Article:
There's not many people I think of when I think of beautiful beers, however, most of the ones I do are Scandinavian. There's a real appreciation of design, arts and creativity up there with beautiful public sculptures and museums celebrating history and culture. I've spent time in both Sweden and Norway, and loved the feel of them. Gothenburg was a personal favourite, showcasing architecture and nature perfectly intertwined creating a general feeling of peace.
Maybe a week or so ago, I tasked myself to think of the most beautiful beers I could based on the artwork on the can or bottle. To Øl were first on the list. I'd researched Kasper before and seen his website, a combination of so many mediums with each being as interesting as it was diverse. A personal favourite was various fast foods thrown onto a photocopier and scanned. I had to get in contact with him to ask him some questions, and he was kind enough to respond!
Who are you and what is your position?
My name is Kasper Ledet. I am the graphic designer and art director at Danish gypsy brewery To Øl and the brewpub BRUS. I shoot a lot of photos that I use in my work accompanied by typography and abstract illustration.
When did your interest in graphic design/art begin?
I have always been drawing and building provisional structures in my parents backyard. I did a lot of music in my early teens which me and my friends published on some tapes and CDs on our own. I found out that I was much better at designing the covers then actually making the music. The artwork seemed to be my favourite part of the process so I guess that was when I really got into graphic design.
Did you study an artistic qualification?
No not really. I’m pretty much self-taught when it comes to graphic design. I studied urban planning and landscape for one and half year at the School of Architecture before dropping out. I guess that I learned that I should not become an architect and that working in an architectural office was not an option either. I really hate making 3D drawings on the computer, building models and doing hundreds of sketches. It was all too laborious and slow. Architecture is however a big inspiration for my work in graphic design. I use a lot of photography in my work that deals with central themes in architecture like scale, context, landscape and urbanity. I do also consider graphic design and architecture to be a part of the same whole that could maybe just be described as design or the act of shaping your environment. Conservatively graphic design is regarded as being purely a two dimensional exercise while architecture is tactile and three dimensional. I do think that the relationship between the two is much more complex. In graphic design you often deal with various spatial challenges and architecture is also about creating icons or images through the build environment. Conservatively graphic design is regarded as operating on a much smaller scale than architecture but a piece of printed material produced in several hundred thousand copies distributed all over the world could be considered as being much greater in scale than a building limited to a single location.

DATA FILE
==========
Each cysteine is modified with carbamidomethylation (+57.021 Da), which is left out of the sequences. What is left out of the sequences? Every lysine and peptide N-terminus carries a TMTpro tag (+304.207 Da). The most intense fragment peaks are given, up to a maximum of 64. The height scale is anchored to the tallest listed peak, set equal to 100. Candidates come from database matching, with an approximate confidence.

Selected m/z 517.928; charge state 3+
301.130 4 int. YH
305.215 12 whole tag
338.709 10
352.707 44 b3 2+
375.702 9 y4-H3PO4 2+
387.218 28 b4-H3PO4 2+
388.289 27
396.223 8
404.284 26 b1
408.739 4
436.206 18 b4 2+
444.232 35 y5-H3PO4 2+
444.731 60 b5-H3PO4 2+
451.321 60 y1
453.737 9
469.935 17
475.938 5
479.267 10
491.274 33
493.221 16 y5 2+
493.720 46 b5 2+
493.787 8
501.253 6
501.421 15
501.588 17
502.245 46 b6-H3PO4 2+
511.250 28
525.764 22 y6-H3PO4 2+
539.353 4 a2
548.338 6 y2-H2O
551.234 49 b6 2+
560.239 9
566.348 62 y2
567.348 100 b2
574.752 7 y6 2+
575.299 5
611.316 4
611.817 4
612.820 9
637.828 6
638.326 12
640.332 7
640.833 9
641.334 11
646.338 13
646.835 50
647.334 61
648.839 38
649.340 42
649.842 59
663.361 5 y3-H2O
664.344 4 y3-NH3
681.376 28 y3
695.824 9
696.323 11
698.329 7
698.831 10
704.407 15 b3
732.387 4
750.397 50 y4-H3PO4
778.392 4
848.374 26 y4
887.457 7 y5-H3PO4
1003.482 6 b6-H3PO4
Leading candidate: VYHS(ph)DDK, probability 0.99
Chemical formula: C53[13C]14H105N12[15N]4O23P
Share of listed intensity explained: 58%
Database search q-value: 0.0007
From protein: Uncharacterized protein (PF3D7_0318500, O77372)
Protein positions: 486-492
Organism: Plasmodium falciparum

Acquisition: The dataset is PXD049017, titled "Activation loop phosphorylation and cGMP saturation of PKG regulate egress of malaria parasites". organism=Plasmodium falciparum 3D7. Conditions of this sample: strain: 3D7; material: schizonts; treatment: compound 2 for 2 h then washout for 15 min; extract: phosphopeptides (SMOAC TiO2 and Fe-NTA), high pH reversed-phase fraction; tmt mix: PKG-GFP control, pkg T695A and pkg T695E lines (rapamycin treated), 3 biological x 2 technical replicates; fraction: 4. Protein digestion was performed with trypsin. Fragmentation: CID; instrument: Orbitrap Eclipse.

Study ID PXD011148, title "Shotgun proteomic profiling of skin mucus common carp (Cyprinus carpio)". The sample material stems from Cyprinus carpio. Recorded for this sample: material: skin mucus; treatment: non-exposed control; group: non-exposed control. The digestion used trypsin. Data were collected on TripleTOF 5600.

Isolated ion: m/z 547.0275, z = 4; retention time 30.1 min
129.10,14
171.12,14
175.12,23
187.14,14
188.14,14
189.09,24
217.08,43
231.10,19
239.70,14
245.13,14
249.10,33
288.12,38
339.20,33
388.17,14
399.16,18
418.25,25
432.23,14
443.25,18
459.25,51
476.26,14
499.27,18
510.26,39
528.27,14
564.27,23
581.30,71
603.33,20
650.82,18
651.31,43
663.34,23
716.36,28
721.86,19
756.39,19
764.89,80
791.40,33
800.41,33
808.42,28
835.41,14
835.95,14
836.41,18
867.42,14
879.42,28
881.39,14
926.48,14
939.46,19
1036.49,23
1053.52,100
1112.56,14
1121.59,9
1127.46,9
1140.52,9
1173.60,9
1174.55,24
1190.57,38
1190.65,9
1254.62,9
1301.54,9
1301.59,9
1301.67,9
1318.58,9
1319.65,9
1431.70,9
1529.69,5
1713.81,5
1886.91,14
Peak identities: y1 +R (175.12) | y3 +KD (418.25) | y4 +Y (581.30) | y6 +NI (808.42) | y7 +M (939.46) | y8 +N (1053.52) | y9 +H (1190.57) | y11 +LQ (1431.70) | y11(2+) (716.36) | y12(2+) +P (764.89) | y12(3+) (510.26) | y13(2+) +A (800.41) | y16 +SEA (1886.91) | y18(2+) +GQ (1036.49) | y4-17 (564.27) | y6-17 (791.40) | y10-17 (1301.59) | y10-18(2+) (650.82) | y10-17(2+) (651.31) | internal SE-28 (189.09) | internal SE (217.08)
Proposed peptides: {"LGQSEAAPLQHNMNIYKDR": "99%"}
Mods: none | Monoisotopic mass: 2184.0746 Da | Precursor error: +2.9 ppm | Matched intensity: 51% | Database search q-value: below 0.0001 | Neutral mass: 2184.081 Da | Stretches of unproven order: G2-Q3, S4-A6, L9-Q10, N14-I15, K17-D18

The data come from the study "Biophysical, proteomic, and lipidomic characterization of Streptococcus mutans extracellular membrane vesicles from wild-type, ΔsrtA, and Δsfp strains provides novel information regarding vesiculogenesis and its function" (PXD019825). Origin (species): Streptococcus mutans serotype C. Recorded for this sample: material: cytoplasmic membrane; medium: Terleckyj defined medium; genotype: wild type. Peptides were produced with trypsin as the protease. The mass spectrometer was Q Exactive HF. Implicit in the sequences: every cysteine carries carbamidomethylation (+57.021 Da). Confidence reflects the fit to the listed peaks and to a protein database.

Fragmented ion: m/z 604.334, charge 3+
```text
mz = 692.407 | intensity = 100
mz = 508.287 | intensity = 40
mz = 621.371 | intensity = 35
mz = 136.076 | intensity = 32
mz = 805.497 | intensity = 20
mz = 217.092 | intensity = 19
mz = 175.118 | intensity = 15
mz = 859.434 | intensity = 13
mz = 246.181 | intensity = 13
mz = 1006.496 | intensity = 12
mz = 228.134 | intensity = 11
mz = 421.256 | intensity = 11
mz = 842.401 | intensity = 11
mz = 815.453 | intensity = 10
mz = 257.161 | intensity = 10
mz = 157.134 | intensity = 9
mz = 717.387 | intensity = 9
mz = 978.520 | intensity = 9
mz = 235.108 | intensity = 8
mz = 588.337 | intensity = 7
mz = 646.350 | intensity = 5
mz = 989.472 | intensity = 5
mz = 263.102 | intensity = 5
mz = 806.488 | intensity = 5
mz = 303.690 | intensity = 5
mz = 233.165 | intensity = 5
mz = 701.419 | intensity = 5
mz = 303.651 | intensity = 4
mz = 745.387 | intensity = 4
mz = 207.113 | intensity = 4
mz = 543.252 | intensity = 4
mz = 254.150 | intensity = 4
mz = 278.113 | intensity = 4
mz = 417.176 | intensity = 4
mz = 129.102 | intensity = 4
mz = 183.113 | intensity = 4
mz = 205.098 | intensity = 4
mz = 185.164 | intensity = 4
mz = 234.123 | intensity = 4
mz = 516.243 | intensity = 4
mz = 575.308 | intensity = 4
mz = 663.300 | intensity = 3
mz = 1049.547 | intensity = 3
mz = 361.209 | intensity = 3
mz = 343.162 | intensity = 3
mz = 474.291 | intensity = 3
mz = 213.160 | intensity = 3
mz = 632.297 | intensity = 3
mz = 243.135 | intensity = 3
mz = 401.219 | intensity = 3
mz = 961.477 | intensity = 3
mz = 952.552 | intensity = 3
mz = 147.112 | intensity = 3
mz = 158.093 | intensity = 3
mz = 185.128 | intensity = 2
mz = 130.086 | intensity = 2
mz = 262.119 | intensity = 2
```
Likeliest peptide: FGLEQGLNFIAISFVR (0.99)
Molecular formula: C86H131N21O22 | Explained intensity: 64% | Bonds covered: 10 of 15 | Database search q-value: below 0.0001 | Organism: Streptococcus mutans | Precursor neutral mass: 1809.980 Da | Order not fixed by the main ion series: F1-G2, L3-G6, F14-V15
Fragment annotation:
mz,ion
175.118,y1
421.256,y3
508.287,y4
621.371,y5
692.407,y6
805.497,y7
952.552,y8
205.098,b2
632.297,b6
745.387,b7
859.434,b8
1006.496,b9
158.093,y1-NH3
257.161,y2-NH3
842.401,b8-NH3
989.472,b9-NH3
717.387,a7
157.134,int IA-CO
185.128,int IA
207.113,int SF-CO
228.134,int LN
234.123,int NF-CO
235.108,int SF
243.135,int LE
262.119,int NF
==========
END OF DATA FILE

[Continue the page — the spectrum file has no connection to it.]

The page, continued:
How do you feel Art and Beer are interconnected?
I think it is important to distinguish between mainstream breweries and craft breweries. Mainstream breweries like Carlsberg, Heineken or Budweiser has a rather limited range of beers which they then produce again and again. These breweries relies on huge sales which in turn calls for some quite conservative artwork with an emphasis on recognition and coherence. Craft breweries usually have much larger portfolios of beers. It also seems that the customers of craft beer are much more willing to accept experimentation. They actually expect it. This means that the world of craft beer is rich in various styles and approaches to creating artworks. Drinking a beer is an abstract experience, a lot like music. It is actually hard to describe with words. The label should help stimulate this experience.